Acoustical mimicry in a predatory social parasite of ants

Department of Animal and Human Biology, University of Turin, 10123 Turin, Italy.
Journal of Experimental Biology (Impact Factor: 2.9). 12/2009; 212(Pt 24):4084-90. DOI: 10.1242/jeb.032912
Source: PubMed


Rapid, effective communication between colony members is a key attribute that enables ants to live in dominant, fiercely protected societies. Their signals, however, may be mimicked by other insects that coexist as commensals with ants or interact with them as mutualists or social parasites. We consider the role of acoustics in ant communication and its exploitation by social parasites. Social parasitism has been studied mainly in the butterfly genus Maculinea, the final instar larvae of which are host-specific parasites of Myrmica ants, preying either on ant grubs (predatory Maculinea) or being fed by trophallaxis (cuckoo Maculinea). We found similar significant differences between the stridulations of model queen and worker ant castes in both Myrmica sabuleti and Myrmica scabrinodis to that previously reported for Myrmica schencki. However, the sounds made by queens of all three Myrmica species were indistinguishable, and among workers, stridulations did not differ significantly in two of three species-pairs tested. Sounds recorded from the predatory caterpillars and pupae of Maculinea arion had similar or closer patterns to the acoustics of their host Myrmica sabuleti than those previously reported for the cuckoo Maculinea rebeli and its host Myrmica schencki, even though Maculinea rebeli caterpillars live more intimately with their host. We conclude that chemical mimicry enables Maculinea larvae to be accepted as colony members by worker ants, but that caterpillars and pupae of both predatory and cuckoo butterflies employ acoustical mimicry of queen ant calls to elevate their status towards the highest attainable position within their host's social hierarchy.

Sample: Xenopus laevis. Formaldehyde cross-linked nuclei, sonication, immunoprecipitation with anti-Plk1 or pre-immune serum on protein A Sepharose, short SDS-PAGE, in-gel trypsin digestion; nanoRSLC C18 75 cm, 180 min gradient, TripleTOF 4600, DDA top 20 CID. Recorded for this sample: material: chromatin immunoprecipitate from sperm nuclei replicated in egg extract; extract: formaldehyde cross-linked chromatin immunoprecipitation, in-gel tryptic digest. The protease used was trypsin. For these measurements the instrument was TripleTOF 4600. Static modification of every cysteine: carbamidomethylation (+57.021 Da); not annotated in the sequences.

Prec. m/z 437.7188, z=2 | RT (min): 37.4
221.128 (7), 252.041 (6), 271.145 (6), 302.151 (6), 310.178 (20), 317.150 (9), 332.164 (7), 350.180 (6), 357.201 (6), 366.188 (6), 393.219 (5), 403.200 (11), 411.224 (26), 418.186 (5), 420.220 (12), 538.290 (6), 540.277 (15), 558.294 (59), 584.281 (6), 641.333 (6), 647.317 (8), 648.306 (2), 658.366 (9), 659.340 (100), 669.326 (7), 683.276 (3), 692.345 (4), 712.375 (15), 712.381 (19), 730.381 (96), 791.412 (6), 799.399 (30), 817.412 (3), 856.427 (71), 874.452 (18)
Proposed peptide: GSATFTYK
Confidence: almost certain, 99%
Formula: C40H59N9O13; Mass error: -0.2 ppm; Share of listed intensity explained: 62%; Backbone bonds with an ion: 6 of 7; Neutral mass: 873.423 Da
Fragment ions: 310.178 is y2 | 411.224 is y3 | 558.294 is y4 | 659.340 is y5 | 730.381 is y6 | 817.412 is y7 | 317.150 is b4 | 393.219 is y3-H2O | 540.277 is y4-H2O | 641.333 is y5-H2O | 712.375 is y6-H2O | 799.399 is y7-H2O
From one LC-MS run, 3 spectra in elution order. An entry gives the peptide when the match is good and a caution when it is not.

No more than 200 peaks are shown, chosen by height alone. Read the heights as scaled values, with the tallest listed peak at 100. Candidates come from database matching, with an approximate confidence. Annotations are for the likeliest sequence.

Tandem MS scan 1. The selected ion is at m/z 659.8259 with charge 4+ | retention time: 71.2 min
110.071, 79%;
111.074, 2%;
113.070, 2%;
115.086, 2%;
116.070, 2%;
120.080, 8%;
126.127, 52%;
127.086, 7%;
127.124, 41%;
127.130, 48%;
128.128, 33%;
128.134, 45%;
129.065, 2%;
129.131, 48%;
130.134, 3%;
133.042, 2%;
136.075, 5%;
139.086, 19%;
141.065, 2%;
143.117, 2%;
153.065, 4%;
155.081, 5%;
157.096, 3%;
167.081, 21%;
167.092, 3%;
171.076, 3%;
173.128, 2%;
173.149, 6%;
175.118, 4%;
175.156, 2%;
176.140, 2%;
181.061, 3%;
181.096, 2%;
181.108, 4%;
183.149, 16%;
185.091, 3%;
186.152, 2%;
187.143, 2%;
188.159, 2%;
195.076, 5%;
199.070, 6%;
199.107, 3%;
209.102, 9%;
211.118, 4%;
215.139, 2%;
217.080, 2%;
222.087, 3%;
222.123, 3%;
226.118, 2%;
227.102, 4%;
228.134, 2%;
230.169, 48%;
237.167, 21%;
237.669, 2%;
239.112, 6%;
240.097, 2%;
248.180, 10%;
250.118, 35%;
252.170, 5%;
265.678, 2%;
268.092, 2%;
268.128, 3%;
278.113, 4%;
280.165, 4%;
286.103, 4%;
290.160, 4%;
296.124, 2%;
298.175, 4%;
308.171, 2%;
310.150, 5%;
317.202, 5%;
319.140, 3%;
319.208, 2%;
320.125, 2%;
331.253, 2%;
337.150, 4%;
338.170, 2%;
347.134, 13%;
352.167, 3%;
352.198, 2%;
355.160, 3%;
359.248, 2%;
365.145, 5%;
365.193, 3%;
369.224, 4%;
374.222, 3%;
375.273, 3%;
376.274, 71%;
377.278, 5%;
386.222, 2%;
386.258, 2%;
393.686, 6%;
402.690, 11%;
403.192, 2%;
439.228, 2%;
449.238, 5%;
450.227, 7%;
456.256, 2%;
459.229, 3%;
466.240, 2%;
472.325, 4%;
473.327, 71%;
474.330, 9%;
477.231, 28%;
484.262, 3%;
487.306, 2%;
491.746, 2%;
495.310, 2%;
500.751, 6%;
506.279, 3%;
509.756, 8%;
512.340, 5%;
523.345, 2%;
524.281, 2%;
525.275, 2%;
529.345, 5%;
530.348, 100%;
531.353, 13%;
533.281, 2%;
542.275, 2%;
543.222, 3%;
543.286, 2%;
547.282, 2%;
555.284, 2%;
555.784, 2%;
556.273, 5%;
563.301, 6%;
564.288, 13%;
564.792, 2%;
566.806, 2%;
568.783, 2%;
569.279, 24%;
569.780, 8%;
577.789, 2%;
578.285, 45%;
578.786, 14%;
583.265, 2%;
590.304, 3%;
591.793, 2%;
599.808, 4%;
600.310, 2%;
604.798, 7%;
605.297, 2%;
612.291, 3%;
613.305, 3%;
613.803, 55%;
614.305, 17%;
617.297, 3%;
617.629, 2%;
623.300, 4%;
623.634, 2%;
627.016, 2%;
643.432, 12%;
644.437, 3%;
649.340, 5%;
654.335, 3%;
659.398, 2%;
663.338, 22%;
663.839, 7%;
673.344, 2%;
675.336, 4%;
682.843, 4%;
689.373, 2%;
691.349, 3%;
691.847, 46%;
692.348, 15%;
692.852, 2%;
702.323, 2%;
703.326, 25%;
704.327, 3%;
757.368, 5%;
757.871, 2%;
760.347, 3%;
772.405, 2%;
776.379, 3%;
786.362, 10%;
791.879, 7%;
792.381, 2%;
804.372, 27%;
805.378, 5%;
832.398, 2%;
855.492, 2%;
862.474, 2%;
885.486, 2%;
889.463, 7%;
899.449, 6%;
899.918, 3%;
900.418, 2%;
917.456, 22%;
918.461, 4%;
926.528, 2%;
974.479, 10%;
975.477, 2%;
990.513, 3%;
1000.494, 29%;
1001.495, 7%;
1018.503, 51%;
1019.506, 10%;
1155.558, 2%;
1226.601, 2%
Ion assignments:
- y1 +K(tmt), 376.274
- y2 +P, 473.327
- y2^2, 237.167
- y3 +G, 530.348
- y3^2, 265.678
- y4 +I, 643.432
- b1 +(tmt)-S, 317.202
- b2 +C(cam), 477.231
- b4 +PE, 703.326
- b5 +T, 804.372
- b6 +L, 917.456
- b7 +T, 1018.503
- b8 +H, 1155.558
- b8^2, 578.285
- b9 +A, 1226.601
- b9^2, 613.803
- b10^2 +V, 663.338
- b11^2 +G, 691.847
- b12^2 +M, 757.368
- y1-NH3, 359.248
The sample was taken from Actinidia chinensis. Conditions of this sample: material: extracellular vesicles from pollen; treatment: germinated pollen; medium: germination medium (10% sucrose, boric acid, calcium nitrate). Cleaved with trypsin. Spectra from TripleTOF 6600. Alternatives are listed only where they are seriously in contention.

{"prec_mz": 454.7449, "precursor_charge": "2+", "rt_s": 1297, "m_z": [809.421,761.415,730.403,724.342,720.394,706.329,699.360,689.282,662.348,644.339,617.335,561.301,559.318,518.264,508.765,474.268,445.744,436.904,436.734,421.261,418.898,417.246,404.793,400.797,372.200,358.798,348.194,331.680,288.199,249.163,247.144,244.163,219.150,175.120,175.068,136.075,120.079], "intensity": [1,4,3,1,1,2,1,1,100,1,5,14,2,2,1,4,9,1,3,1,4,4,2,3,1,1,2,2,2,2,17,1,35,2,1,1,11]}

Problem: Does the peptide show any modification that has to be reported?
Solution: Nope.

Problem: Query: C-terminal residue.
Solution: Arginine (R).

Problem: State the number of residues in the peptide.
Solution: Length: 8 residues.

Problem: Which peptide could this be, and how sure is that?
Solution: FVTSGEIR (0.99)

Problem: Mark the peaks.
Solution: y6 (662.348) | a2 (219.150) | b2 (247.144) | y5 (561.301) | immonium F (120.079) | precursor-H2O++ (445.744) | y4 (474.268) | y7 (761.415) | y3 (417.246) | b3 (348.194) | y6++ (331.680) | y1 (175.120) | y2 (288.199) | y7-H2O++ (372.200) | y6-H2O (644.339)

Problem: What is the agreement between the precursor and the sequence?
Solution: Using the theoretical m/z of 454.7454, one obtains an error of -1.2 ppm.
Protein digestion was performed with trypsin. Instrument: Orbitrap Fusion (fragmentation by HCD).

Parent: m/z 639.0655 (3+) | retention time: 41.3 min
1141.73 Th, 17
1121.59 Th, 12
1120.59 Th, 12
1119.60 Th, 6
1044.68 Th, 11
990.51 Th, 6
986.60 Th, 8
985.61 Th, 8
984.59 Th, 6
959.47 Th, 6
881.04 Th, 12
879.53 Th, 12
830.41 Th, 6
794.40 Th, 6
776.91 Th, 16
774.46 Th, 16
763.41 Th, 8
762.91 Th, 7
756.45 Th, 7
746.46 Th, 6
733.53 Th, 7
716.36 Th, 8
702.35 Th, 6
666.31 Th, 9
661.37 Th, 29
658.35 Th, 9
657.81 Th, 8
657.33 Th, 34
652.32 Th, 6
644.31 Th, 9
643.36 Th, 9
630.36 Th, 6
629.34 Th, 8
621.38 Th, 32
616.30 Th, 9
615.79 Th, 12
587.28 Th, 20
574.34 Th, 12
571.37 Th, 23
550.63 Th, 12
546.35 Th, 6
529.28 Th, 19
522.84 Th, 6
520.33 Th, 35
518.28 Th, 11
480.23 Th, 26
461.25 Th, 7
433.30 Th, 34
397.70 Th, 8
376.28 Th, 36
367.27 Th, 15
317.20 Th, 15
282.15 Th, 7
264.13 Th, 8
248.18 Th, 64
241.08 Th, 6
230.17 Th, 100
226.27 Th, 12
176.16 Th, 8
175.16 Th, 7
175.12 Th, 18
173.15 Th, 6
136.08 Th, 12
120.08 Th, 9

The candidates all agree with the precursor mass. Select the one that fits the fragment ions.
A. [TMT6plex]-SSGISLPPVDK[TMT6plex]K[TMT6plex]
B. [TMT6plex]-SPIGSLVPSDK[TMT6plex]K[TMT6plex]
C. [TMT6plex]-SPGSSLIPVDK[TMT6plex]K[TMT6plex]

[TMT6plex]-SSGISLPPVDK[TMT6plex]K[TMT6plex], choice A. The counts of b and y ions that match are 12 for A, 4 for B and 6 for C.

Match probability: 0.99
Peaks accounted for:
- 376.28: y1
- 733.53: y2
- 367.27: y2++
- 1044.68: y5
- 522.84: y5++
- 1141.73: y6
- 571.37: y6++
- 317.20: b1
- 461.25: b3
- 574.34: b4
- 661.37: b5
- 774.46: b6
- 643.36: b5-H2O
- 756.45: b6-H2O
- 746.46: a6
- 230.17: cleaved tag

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    • "Lycaenid immatures have a variety of other adaptations for entraining ant attendance. Some larvae and pupae produce substrate-borne vibrations that attract ants (Downey & Allyn, 1973; DeVries, 1990; Travassos & Pierce, 2000), and at least one parasitic species that lives in ant nests mimics the vibrational signals of the ant queen (Barbero et al., 2009). Many species also have dendritic setae, although the function of these is still a matter of debate (Common & Waterhouse, 1981). "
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    • "The high number of worker ants leads to a low relatedness between nest-mates. A greater variance in nest-mates acoustic signals leads to a higher likelihood of being infested [14]. Through this indicator, the larva can decide the optimal point to leave the colony before it is discovered by other ants as depicted in Figure 1. "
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